Volunteering by senior citizens hit a 10-year high in 2011 with one in three U.S. volunteers age 55 and older. More than 20 million senior volunteers gave nearly three billion of hours of service, at a value of $67 billion.
The data are from Volunteering in American, which uses U.S. Bureau of Labor statistics data. The data is from 2011.
According to new data released by the Corporation for National and Community Service (CNCS) in Washington, D.C., the percentage of volunteers who are seniors has steadily increased during the past decade. It went from 25.1 percent in 2002 to 31.2 percent in 2011. Nearly three-quarters (72.4 percent) are volunteering informally by doing favors for and helping out their neighbors, seven points higher than the national average.
“For generations, seniors have been making a powerful impact in their communities, and their service is more important now than ever,” said Wendy Spencer, CEO of the CNCS. “With so many people in need, senior volunteers are making a difference in the lives of children, veterans, elderly, and disaster survivors. Leading the way are more than 360,000 Senior Corps volunteers – dedicated Americans using a lifetime of skills and experience to tackle pressing challenges in their communities.”
CNCS is a federal agency and largest grantmaker for service and volunteering. It oversees Senior Corp., which taps the skills, talents, and experience of more than 360,000 Americans age 55 and older to meet a wide range of community needs through three programs, the Foster Grandparent Program, RSVP, and the Senior Companion Program.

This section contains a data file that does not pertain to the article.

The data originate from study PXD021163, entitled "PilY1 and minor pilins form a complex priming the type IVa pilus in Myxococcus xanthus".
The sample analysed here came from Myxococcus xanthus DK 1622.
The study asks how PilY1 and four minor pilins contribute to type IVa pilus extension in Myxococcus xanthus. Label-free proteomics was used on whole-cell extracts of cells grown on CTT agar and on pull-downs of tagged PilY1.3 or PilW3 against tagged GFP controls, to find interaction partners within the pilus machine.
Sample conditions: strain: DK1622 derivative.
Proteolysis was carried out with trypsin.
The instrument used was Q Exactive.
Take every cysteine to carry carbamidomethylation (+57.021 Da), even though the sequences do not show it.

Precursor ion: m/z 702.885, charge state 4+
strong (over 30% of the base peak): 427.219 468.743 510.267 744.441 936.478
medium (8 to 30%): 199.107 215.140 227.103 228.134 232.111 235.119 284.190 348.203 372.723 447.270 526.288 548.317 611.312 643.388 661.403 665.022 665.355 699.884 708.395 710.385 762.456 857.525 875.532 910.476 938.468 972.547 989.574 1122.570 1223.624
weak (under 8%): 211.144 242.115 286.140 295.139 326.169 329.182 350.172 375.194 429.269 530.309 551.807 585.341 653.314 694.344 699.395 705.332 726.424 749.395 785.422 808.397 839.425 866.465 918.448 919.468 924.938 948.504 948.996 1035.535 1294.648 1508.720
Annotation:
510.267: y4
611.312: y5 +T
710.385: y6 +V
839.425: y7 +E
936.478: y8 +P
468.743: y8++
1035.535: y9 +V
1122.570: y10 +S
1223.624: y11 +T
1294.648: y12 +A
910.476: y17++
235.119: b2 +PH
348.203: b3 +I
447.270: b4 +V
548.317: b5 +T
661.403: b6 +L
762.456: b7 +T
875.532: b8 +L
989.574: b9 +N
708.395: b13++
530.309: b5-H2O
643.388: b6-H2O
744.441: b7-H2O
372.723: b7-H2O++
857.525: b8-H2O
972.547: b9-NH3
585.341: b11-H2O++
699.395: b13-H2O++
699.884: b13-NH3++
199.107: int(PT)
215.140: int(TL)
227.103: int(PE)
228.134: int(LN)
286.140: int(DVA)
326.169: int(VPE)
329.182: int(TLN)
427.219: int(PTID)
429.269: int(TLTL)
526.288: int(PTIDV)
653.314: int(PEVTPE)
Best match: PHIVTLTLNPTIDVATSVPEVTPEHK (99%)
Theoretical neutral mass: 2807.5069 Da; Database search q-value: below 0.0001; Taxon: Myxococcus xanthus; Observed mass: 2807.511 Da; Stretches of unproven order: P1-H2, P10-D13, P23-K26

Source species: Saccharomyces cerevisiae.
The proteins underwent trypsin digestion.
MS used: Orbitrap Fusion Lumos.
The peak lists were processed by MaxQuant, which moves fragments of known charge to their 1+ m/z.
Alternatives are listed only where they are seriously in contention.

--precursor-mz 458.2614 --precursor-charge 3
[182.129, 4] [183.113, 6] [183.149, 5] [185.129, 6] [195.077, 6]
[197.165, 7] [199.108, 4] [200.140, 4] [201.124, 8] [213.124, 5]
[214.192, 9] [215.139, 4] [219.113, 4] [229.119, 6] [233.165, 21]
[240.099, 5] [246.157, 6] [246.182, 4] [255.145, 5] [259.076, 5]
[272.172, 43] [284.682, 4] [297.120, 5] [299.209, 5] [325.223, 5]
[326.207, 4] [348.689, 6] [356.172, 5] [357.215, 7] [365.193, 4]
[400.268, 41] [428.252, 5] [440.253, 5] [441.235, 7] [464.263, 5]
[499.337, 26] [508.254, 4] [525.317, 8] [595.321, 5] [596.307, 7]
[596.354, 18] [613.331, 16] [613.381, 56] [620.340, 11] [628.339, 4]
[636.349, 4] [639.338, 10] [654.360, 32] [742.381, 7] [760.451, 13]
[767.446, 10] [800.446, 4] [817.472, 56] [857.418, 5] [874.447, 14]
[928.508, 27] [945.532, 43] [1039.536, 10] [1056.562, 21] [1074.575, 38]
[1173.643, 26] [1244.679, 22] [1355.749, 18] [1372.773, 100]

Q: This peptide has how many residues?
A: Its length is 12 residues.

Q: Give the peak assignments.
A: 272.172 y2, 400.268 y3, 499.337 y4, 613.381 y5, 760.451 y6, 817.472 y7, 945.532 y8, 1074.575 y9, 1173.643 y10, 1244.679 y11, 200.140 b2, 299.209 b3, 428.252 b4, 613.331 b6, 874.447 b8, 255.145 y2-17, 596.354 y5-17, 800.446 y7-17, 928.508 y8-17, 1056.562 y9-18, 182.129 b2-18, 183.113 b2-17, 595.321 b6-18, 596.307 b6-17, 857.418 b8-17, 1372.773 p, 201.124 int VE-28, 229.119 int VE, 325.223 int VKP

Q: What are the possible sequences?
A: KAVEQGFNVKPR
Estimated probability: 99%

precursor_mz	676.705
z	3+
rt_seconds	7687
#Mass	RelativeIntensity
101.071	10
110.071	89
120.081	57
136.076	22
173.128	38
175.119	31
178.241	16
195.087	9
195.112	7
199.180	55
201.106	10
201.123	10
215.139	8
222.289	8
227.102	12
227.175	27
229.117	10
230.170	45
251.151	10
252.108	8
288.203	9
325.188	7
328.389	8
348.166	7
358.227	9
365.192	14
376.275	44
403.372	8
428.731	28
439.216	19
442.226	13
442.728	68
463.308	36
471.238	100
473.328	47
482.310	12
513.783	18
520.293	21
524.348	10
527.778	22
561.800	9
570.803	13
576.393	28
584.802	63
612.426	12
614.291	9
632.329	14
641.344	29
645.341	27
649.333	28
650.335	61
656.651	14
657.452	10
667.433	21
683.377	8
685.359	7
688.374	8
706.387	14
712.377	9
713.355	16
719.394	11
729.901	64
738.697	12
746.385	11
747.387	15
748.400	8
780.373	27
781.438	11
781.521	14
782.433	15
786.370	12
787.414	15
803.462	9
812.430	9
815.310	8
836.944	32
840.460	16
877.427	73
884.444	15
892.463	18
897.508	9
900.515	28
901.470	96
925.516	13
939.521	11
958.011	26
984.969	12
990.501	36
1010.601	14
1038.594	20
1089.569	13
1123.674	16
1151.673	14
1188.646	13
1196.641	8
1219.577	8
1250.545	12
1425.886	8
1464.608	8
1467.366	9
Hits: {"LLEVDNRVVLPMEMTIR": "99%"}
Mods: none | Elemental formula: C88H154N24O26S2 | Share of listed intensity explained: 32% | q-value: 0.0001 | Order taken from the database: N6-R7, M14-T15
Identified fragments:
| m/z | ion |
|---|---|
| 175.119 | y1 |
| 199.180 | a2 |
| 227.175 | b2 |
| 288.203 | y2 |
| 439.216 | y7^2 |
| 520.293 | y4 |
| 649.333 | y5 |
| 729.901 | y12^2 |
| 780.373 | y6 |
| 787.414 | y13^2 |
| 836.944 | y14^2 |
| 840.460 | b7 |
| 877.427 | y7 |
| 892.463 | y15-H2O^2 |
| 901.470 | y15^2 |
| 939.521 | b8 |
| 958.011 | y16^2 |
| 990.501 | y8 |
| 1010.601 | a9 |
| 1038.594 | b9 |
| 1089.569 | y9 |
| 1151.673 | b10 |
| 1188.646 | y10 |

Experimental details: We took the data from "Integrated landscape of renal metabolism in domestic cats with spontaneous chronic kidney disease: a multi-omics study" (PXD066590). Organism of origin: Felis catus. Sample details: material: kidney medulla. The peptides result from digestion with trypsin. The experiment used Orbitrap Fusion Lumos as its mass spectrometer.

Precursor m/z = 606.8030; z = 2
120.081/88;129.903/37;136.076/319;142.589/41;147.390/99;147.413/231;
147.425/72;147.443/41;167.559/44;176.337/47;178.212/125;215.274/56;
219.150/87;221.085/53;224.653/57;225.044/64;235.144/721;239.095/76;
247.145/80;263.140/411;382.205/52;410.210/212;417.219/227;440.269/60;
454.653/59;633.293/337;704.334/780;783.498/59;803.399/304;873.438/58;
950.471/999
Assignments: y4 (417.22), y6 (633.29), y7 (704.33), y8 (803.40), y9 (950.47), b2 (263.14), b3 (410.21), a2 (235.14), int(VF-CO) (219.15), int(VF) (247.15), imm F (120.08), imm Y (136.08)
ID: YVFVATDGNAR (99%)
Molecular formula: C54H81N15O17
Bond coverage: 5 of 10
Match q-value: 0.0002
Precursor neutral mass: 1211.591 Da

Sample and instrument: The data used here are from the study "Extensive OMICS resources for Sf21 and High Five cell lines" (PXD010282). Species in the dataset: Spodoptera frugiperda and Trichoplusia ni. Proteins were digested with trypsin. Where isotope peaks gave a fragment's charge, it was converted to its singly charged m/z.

President Obama issued a proclamation last week, which read: “Many seniors are using a lifetime of experience to serve those around them. Even after decades of hard work, men and women are taking on new roles after retirement — organizing, educating, innovating, and making sure they leave the next generation with the same opportunities they had. It is a commitment that shines brightly in programs like Senior Corps…”
In addition to helping others, older volunteers are also helping themselves by living active, healthy lives through volunteering. A growing body of research points to mental and physical health benefits associated with volunteering, including lower mortality rates, increased strength and energy, decreased rates of depression, and fewer physical limitations. With nearly one in every five Americans projected to be age 60 or older by 2030, a great opportunity exists to engage older Americans in service to meet critical community needs.
“Volunteering helps Americans by keeping them active, healthy, and engaged,” added Dr. Erwin Tan, Director of Senior Corps at CNCS. “As our nation’s older population rapidly grows, we have a tremendous opportunity to unleash the power of older volunteers on our most pressing problems.”